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and what do i mean by that? whenever have you politicians which typically happens, select, pick and choose, those individuals they want on the review board, what's going to happen is every review is going to support the feelings and the wants or desires of that mayor. so we know in the city of chicago, we don't want that to happen because it's been rahm emanuel that has caused the problems that they have near now. review boards can be effective, but again, they have to be really selected very carefully, tom. tom: they do. and everybody has to have a seat at the table. that's the thing, the police have to have somebody at the table. the community, everybody has to be there. so if they do that, how long will it take before the people of chicago regain trust? >> yeah, trust and accountability is key. those are the two key words. it's going to take a while. you know why? it's taken a long time to get to the point where we're at now. i submit to you, tom, it's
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going to take one to two years before that community begins to haechlt but i think they're making strides in the right direction, it's going to take time. and you are exactly right, tom, everybody needs to sit at the table with the review board, including those that represent law enforcement. tom: it's going to take -- obviously going to take new blood to also bring in maybe a new personality to the department. i know police don't like that, they like to hire from within. in this case, they're going to be look for somebody from outside. >> i think you are right, tom. tom: thank you so much. >> happy new year. tom: you, too, my friend. on wall street today, stocks closing lower. the dow falling 117 points. s&p down 15. nasdaq up 42. volume on the big board still are the light with the holiday session going on. 2.3 billion shares. and fake hoverboards are a hot commodity, get it? hot? how much are you willing to pay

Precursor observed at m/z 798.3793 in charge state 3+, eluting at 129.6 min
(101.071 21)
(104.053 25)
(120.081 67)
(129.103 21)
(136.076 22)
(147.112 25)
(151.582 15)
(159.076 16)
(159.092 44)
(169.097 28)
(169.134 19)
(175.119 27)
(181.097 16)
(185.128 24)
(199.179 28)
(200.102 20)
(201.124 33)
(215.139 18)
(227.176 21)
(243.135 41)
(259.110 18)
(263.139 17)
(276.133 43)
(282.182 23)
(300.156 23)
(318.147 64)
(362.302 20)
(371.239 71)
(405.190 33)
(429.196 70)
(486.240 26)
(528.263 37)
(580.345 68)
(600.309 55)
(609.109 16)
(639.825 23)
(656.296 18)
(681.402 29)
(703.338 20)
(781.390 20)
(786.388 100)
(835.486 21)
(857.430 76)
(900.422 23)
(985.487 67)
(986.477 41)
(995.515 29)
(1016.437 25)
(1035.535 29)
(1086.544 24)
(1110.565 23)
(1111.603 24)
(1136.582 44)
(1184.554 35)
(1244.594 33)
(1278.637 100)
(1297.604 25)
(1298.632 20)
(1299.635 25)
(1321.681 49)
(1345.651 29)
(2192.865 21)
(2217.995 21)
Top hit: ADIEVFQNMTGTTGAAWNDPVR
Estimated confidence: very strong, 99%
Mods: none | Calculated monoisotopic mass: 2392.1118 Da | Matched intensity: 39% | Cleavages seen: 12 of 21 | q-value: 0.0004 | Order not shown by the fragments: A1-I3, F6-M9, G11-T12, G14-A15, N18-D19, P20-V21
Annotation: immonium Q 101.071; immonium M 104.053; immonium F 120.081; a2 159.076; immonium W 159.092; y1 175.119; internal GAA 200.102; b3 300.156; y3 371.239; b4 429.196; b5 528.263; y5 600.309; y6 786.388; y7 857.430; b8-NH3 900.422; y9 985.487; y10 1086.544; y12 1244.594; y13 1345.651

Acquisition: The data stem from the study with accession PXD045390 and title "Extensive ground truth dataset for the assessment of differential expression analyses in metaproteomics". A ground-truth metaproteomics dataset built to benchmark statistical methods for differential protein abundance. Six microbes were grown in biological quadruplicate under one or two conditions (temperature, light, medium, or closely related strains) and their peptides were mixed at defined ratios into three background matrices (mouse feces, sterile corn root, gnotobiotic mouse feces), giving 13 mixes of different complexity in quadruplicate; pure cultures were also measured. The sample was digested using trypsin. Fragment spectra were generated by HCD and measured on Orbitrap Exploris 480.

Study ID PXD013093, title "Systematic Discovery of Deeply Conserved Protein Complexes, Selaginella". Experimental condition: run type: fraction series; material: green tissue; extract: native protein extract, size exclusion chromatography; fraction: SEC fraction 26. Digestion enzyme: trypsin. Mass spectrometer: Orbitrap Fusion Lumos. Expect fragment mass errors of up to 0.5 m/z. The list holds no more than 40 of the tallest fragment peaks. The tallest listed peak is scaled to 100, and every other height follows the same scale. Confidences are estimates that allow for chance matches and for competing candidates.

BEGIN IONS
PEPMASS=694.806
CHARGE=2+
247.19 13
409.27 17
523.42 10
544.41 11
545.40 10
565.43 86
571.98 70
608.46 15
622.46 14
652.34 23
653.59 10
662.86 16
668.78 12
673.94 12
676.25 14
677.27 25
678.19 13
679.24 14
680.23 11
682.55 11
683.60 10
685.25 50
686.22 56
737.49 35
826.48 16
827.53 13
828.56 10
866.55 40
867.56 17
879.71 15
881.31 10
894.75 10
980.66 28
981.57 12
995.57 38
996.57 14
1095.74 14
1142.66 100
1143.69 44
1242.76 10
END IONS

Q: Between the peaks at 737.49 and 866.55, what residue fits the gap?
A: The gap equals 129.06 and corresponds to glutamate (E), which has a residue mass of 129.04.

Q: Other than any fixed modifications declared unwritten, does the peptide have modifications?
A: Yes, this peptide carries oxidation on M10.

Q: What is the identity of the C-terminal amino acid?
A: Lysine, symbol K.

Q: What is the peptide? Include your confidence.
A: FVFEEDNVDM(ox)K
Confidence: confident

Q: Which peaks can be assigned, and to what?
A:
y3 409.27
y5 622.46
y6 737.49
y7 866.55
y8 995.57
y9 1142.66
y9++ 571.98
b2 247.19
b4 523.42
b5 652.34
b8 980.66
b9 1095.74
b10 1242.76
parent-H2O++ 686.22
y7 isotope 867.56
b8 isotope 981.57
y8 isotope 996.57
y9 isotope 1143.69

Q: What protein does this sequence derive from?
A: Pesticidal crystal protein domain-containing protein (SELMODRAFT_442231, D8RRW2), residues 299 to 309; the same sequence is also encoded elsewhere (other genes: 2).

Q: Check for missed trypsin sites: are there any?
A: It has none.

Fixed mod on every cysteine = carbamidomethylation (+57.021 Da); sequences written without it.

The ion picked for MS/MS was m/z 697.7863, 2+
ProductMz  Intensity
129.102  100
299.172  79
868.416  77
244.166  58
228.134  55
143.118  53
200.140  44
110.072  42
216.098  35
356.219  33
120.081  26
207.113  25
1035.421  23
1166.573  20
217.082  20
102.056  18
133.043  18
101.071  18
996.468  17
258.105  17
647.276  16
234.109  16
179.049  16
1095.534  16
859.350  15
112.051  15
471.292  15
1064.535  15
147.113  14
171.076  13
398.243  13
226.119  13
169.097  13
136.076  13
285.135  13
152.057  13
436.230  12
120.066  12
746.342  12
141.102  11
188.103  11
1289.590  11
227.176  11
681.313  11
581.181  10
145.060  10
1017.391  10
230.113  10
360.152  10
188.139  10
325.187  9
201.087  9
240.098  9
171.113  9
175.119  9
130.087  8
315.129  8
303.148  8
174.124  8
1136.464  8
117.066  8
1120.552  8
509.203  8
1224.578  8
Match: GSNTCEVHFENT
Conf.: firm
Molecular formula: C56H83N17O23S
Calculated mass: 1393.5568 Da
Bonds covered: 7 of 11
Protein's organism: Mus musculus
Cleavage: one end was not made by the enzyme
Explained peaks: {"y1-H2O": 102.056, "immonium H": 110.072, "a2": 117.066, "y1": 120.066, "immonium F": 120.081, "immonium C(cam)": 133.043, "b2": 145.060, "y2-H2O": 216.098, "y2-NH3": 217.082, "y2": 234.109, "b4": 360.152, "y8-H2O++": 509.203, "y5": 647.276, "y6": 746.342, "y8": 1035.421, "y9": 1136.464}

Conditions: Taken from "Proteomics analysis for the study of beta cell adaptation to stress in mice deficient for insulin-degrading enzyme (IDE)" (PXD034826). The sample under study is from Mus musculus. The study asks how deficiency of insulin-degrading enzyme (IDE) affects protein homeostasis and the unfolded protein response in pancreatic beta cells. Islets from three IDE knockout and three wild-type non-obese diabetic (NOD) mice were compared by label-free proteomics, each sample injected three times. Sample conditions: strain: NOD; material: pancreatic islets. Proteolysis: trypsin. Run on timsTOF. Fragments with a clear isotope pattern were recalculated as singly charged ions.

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for a real one? a company just unveiled a more expensive hoverboard that you can ride around. it's retail price is -- you need some of these for the kids. $20,000 apiece. 36 high-power electric ducted fans that deliver 272 horsepower? the company says it will begin to sell the product in april of next year. can you imagine? up next, donald trump says it's not terrible if he loses. is that true, or is trump trying to manage expectations? political reporter betsy woodruff and red alert's ron meyer are coming up next. we live in a pick and choose world.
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choose, choose, choose. but at bedtime? ...why settle for this? enter sleep number, and the lowest prices of the season. sleepiq technology tells you how well you slept and what adjustments you can make. you like the bed soft. he's more hardcore. so your sleep goes from good to great to wow! only at a sleep number store, find the lowest prices of the season. save $600 on the #1 rated i8 bed, plus no interest until january 2018. know better sleep with sleep number.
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. tom: illegal immigration a big issue in the presidential campaign, thanks to donald trump. when it comes to dealing the issue, there's one candidate who insists he understands it better than anyone else. >> there is no one running for president that understands immigration better than i do. when i'm president, we will finally fix this issue we have been facing for over 30 years when. i'm president of the united states, there's not going to be any amnesty. i will cancel the president's executive amnesties.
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we are going to cut off funding to the sanctuary cities flooding our immigration laws. >> clap, clap, clap, that was marco rubio in iowa today. marco rubio has also tried to have it both ways on amnesty. he won his seat in 2010, opposing it, and led the gang of eight, so joining me now "daily beast" reporter betsy woodruff and red alert reporter ron meyer. betsy, is he trying to have it both ways, or where do you size him when it comes to real stance on immigration? >> challenging question. rubio is in no-man's-land when it comes to immigration issues. he's consistent in one major area which is the idea that immigration in of and itself is a good thing. that has divided the republican field as we have donald trump and ted cruz arguing that